Casino Royale (2006)

After “Die Another Day” came out in 2002, Metro-Goldwyn-Mayer (MGM for short) decided to reboot the James Bond franchise in the wake of Christopher Nolan’s “Batman Begins” defibrillating the beloved superhero on the big screen. Producers of MGM wanted a younger actor to play James Bond upon realizing Pierce Brosnan is getting old. Pierce called it quits and passes the torch to Daniel Craig. MGM green-lit a script based on Ian Fleming’s “Casino Royale,” which is the first novel in the James Bond series, not “Dr. No” as some believe the latter movie to be the one that originated.

Martin Campbell, who directed “Goldeneye” comes back to direct James Bond for the second time. Judi Dench also returns as M, but not the same M from Pierce Brosnan’s films. This M is already been around before Daniel Craig’s came into the picture. Mads Mikkelsen signed on to play the villain, Le Chiffre & Eva Green also signed on to play Bond’s love interest, Vesper Lynd. After a year of filming, post-production, editing and putting the final touches of the reboot since 2005, Casino Royale was officially distributed worldwide.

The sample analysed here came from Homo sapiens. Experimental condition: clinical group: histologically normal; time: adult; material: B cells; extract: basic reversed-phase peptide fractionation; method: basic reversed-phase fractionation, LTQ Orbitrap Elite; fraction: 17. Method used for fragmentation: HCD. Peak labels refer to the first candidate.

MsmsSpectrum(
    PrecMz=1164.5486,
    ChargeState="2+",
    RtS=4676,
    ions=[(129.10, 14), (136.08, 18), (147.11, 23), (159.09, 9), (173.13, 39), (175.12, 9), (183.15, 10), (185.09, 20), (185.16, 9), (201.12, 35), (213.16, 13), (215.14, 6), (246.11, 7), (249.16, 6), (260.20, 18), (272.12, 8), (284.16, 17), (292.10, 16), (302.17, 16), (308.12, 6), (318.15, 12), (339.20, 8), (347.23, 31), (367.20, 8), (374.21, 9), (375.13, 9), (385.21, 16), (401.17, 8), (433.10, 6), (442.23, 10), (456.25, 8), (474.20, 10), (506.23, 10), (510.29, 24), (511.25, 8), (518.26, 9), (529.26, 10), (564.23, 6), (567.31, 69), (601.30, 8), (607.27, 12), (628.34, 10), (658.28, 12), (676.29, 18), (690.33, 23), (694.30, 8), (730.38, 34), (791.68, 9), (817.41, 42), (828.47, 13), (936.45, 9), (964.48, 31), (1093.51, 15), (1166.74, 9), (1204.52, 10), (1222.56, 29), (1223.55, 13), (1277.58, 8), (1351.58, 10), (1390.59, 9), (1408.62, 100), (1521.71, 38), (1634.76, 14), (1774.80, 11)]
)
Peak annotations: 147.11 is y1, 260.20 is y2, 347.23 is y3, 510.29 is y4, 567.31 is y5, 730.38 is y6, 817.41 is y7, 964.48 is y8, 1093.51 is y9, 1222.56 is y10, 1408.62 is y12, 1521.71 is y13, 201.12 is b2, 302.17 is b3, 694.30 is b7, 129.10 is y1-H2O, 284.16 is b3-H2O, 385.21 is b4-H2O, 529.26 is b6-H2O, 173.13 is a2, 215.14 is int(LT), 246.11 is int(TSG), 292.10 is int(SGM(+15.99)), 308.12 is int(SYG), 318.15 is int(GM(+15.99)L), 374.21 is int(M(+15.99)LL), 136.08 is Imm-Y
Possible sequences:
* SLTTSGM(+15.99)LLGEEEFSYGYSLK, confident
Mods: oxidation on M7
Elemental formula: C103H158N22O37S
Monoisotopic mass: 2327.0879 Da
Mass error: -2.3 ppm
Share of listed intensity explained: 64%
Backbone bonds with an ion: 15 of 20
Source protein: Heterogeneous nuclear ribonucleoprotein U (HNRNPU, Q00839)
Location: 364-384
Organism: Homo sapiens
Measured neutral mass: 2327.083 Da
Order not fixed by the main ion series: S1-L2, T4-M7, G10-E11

Casino Royale was released in 2006. It received positive reviews from critics, fans and movie goers alike. Besides critical acclaim, the reboot made a lot of money at the box office. Casino Royale spawned four sequels including “Quantum Of Solace,” “Skyfall,” “Spectre” and the upcoming film “No Time To Die.” Former Bond actors Sean Connery, Pierce Brosnan & the late Roger Moore praised Daniel Craig’s iteration of the character.

To prepare for Daniel Craig’s last rodeo in “No Time To Die” scheduled to come out in April 2020, I’d like to share my thoughts on Casino Royale, my personal favorite James Bond film of all time. Daniel’s movie, “Knives Out” is currently out in theaters.

Today’s review does not contain no very important SPOILERS. If you’ve never ever ever seen Casino Royale, feel free to read my non-spoiler article.

By the way, this won’t be a Flashback Review. When I turned 13, my childhood was done in favor of going deeper into darker and edgier territory.